River caddisflies plotting campus domination

Andre Augustine

(Mathias Reed)


Last Wednesday, after everyone was ready to get out of class and enjoy the very warm weather and the beginning of reading period, many Lawrentians literally walked into a problem that plagued the campus. Swarms of small moth-like insects flew in large clouds, bothering students and faculty as they innocently walked around their campus.

These flies were seen everywhere — cluttering around the Wriston Art Center and Memorial Hall, gathering on the large doors and windows of the Warch Campus Center and flying onto laptops and into cups.

These little critters also have a tendency of flying into people’s eyes and nostrils and many students have experienced swallowing and choking on at least one of these insects.

“I walked into a swarm one time and one of them went up my nose and the other one I asked,” said senior Nidal Kram. “I felt the legs moving down my esophagus and trying to crawl out. It was disgusting.”

Although most students on this campus have come in contact with these swarms of flies, many people do not know much about them, even their names.

“I would like to keep the enemy nameless,” said freshman Allie Williams. “I have heard that they constructively fly into people’s faces, eyes and nostrils, but that’s about all I know.”

Most people refer to them as river flies and love flies but they are actually called caddisflies. Caddisflies are native flies that hatch during the first two weeks of May, usually around Mother’s Day.

Depending on the quality of the water, they live around rivers and streams, which is why they are more populous near buildings that are closer to the Fox River, like Warch, Memorial, Briggs and Trever Hall.

“Last year, when I lived in Trever, the flies were everywhere,” said sophomore Kamesha Beeks. “They were all on my window and in my car, and they only come out when it gets really hot. It’s just nasty.”

Although it seems like the caddisflies only exist in May, they are actually around all year round. They spend the majority of their existence in juvenile stages in the water as aquatic larvae, and when they grow and become larger, they become adults, emerge from the water and reproduce.

“The flies that you see flying around are adults, and they are really looking to mate,” said Professor of Biology and Dennis and Charlot Nelson Singleton Professor of Biological Sciences Bart DeStasio. “And they are only usually mating for two weeks. So although there might be a lot of them around now, in about two weeks from now, you won’t see a lot of them flying around.”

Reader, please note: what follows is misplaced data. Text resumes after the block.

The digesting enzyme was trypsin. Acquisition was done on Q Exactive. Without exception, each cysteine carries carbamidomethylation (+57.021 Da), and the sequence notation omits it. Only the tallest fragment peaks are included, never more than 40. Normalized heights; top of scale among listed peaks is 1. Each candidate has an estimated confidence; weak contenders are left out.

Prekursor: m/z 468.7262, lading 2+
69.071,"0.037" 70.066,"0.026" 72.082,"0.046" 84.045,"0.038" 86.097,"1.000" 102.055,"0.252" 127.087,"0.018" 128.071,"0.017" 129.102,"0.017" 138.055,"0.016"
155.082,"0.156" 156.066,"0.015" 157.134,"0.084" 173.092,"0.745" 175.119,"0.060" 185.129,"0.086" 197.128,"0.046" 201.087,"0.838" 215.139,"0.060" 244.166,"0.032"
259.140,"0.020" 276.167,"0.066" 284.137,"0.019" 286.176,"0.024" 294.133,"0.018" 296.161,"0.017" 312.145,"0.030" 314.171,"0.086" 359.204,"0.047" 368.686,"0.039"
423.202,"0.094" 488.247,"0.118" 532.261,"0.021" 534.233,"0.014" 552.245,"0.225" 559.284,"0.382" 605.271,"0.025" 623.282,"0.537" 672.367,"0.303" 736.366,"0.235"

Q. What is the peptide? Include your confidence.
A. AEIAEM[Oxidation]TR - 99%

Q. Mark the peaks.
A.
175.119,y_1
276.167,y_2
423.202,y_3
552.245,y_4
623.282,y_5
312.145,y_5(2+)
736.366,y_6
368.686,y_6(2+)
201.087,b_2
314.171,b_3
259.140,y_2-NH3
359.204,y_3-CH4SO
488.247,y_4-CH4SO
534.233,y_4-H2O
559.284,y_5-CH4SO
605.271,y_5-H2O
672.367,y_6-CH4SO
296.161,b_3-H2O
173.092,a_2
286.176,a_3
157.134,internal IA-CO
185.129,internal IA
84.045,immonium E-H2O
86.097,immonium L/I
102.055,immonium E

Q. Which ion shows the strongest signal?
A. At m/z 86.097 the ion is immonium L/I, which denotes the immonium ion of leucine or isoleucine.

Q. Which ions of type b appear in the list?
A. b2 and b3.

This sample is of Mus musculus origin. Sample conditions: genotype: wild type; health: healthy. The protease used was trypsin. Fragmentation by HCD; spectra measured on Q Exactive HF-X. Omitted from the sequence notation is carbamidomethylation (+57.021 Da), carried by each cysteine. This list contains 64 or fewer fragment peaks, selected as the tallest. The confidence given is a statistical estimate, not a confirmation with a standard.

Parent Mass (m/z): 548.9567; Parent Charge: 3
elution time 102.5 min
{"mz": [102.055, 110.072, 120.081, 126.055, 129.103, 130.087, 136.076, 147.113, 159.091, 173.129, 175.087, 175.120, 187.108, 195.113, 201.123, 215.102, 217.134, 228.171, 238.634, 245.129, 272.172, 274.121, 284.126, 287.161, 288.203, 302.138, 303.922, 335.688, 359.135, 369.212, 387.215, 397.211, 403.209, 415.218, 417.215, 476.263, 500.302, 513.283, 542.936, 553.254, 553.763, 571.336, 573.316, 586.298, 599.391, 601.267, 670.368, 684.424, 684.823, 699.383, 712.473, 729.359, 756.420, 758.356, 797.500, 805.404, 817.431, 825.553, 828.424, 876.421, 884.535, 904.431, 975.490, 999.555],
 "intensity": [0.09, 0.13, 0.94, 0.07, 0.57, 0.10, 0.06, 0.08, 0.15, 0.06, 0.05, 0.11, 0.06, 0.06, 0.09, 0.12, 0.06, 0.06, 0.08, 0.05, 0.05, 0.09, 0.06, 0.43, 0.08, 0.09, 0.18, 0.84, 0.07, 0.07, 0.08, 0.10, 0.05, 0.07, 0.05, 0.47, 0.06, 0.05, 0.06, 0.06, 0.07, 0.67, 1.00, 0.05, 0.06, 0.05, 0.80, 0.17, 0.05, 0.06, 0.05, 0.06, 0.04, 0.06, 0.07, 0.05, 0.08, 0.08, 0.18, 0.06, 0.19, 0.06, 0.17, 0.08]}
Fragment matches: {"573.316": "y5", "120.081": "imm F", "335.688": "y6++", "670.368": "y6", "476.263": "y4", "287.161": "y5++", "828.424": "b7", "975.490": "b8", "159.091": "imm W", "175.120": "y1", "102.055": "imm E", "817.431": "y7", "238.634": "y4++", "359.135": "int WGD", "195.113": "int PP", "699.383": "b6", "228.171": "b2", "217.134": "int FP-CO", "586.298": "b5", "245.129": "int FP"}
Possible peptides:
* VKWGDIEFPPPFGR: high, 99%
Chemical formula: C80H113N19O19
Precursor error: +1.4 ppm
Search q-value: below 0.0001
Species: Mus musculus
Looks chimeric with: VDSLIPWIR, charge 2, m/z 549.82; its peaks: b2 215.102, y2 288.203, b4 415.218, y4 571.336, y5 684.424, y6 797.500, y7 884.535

After they finish reproducing, they lay more eggs, and these flies usually become adults by the end of the summer and lay more eggs in the beginning of the fall. The eggs that are laid in the fall tend to take a while to grow because of the colder weather, and as a result, they tend to emerge during this time.

Although many Lawrence students believe that the immediate solution of this problem is to exterminate these flies, DeStasio said that Lawrence has never tried to exterminate these flies, and extermination is not necessary.

“They’re actually a good thing,” said DeStasio. “It’s a sign that things are very good in the Fox River.”

In the ’50s, ’60s and early ’70s, these flies were not around because the Fox River was one of the most degraded rivers in the United States. The flies are extremely sensitive to polluted and low oxygenated rivers, so after the sewage started to be treated, the flies eventually became populous around the area.

“There is no need to get rid of the caddisflies because they do not cause any harm to any humans except being a nuisance,” continued DeStasio.

The main reason why many students have strong feelings about the caddisflies is because they have not experienced seeing groups of insects as large as these before.

“They look like baby moths. But even though there are moths in Minnesota, you would only see like two or three in a single day,” said Beeks. “But here there are a lot of them flying around.”

“I don’t think I’ve ever experienced anything like this,” said Williams. “I think this is a clear example of the Lawrence difference.”